France’s burkini ban affects all women – not just Muslims

Restrictions on full-coverage swimwear ironically amplify the fixation on women’s bodies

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In France last Tuesday, the country’s highest court voted to overturn a decision made in Grenoble, a city that contravened its burkini ban and permitted women to wear full-coverage swimwear if they so desired.

Since 2016, burkini bans have been implemented at public pools in France, but after protests from Muslim women, Grenoble’s municipal council voted to suspend the ban last month. France’s Council of State struck down the dispute and reinstated the ban, saying that it could not allow “selective exceptions to the rules to satisfy religious demands”.

A woman wears a full-body swimsuit on a beach in Cannes after a call to support the wearing of burkinis. Reuters

The burkini, as we know it, was founded in 2004 by Lebanese-Australian fashion designer Aheda Zanetti, to provide a garment that would allow Muslim women to enjoy Australia’s beach lifestyle while adhering to their modestwear guidelines.

Since then, it has become the subject of much controversy; France, for instance, which prides itself on secularism, has deemed it a symbol of religious extremism.

Full-coverage swimwear, however, is not always religious — there are a multitude of reasons why women may gravitate towards burkini-style swimsuits for public pool and beach excursions.

Just ask Lindsay Lohan, who wore a burkini while holidaying in Thailand in 2017. Six years prior, British television personality Nigella Lawson caused a stir when she wore a burkini by Muslim brand Modestly Active while on holiday in Sydney.

Chiara Taffarello, the Italian designer behind luxury modest swimwear brand Munamer, which participated in last year’s Dubai Modest Fashion Week, reveals that about 20 per cent of her customers are non-Muslim.

“Many European ladies who have ordered a full-set burkini sometimes don’t use the head cover or even the leggings, but buy it because they need a long-sleeved top that covers up to their half-leg,” she tells The National.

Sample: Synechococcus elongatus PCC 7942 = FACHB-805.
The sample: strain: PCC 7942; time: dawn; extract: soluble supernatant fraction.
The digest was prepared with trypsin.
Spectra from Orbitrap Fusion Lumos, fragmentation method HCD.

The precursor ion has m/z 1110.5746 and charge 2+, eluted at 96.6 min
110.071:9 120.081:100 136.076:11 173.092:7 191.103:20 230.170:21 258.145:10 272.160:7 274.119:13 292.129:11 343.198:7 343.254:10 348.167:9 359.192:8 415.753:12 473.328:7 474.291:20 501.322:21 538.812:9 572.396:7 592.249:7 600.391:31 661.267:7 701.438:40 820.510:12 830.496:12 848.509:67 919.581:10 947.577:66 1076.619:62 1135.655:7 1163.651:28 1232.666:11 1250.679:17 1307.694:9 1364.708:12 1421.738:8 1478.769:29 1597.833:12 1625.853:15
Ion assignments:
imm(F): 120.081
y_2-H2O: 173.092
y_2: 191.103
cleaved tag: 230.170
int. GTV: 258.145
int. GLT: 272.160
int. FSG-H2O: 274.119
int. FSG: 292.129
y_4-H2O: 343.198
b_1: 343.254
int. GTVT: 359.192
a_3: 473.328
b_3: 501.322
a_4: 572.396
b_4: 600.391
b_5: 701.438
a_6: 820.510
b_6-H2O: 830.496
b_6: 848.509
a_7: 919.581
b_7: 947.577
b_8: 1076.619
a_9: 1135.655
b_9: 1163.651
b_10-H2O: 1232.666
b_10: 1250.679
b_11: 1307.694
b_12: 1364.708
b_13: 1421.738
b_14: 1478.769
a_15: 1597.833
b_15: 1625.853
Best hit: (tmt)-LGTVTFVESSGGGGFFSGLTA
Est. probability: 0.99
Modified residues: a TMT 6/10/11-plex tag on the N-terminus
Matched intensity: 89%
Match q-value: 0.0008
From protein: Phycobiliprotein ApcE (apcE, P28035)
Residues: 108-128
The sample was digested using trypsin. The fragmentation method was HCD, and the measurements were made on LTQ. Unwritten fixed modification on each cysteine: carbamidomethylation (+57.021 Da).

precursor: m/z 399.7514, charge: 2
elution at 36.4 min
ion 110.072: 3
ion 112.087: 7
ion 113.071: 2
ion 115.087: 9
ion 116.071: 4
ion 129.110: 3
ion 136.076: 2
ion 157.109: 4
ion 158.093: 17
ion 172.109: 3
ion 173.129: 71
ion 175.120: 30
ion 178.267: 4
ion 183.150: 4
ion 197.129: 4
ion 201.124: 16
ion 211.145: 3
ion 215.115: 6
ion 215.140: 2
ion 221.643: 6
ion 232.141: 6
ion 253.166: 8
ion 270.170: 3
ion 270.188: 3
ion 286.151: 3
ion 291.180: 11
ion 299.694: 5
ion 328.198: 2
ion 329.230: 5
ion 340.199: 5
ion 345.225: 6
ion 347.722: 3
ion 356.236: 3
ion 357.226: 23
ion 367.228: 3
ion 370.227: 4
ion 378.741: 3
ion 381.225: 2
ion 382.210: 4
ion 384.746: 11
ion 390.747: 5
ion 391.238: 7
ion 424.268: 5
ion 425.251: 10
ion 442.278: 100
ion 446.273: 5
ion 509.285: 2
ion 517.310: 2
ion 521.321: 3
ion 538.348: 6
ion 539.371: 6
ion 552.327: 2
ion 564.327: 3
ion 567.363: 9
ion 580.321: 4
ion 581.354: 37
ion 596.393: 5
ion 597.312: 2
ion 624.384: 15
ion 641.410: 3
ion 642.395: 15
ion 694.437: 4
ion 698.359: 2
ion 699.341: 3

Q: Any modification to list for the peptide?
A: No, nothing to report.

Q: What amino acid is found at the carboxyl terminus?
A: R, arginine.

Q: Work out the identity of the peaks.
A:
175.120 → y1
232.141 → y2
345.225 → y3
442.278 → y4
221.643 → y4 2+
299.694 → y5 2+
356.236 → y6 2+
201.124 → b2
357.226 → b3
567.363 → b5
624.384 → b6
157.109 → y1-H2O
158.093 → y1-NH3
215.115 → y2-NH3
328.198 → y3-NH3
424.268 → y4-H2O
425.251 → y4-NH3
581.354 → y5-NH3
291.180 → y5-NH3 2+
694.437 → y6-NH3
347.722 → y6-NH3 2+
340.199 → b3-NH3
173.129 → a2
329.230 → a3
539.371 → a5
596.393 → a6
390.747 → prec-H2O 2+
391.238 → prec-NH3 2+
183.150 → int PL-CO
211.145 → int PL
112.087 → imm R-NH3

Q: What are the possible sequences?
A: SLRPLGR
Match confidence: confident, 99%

“The need to cover the body is not only motivated by religion, but can also be for health or personal reasons. If you want to preserve the right to go to the beach and the pool for everyone, I believe you can find other solutions and compromises,” says Taffarello, who disagrees with the French burkini ban.

“For scuba diving and other water sports, swimmers often wear suits that require protection from UV rays or the cold,” she explains, pointing out that burkinis provide the same coverage as a surfer’s wetsuit, which remains without stigma in the western world.

The rise of modest fashion, driven largely through social media, has helped to shatter stereotypes about conservative clothing and swimwear. Not only have sports brands such as Nike and adidas jumped on the burkini bandwagon, but luxury labels such as Cynthia Rowley and high-street stores including H&M have also begun designing stylish, long-sleeved swimwear.

The UAE has its own share of modest swimwear design talent, with brands such as Maya and Nur paving the path for stylish burkinis. This spring, Dubai influencer Hadia Ghaleb, who has more than two million followers on Instagram, launched an inclusive swimwear brand, giving burkinis a cool and colourful upgrade.

While the fashion industry may have accepted and embraced modestwear, the image of the Muslim veil — now extended to burkini swimsuits — remains a heated political symbol, especially in France, where the country’s senate voted to ban hijabs on minors last year.

France’s strict swimwear policy, however, doesn’t only target Muslims; it sends a message to all women in the country that if they want to enjoy swimming publicly, they must put their skin on display — a requirement not all women are comfortable with, whether that’s due to personal preferences, skin-related medical issues that make sun exposure dangerous or plain-old body insecurities.

Such stringent swimwear policies, which can come off as Islamophobic, misinterpret burkinis to be a symbol of cultural or religious patriarchy. However, bans that force women to reveal their skin in swimwear, making it more digestible to the “male gaze” —something that has influenced fashion for so long — ironically cater to patriarchal sentiments that keep the focus on women’s bodies.

They also set a dangerous precedent for fellow western nations with regard to the policing of women’s bodies — an occurrence American and European politicians often argue occurs only in the East.

Burkini bans that prevent women from covering their skin while swimming are just as oppressive as forcing women to cover their skin against their will, and cannot be masqueraded as progressive in the 21st century. The vehemence with which such rulings are upheld and enforced should be extremely worrying to proponents of women’s rights, no matter where you float on the burkini debate.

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Updated: June 29, 2022, 7:10 AM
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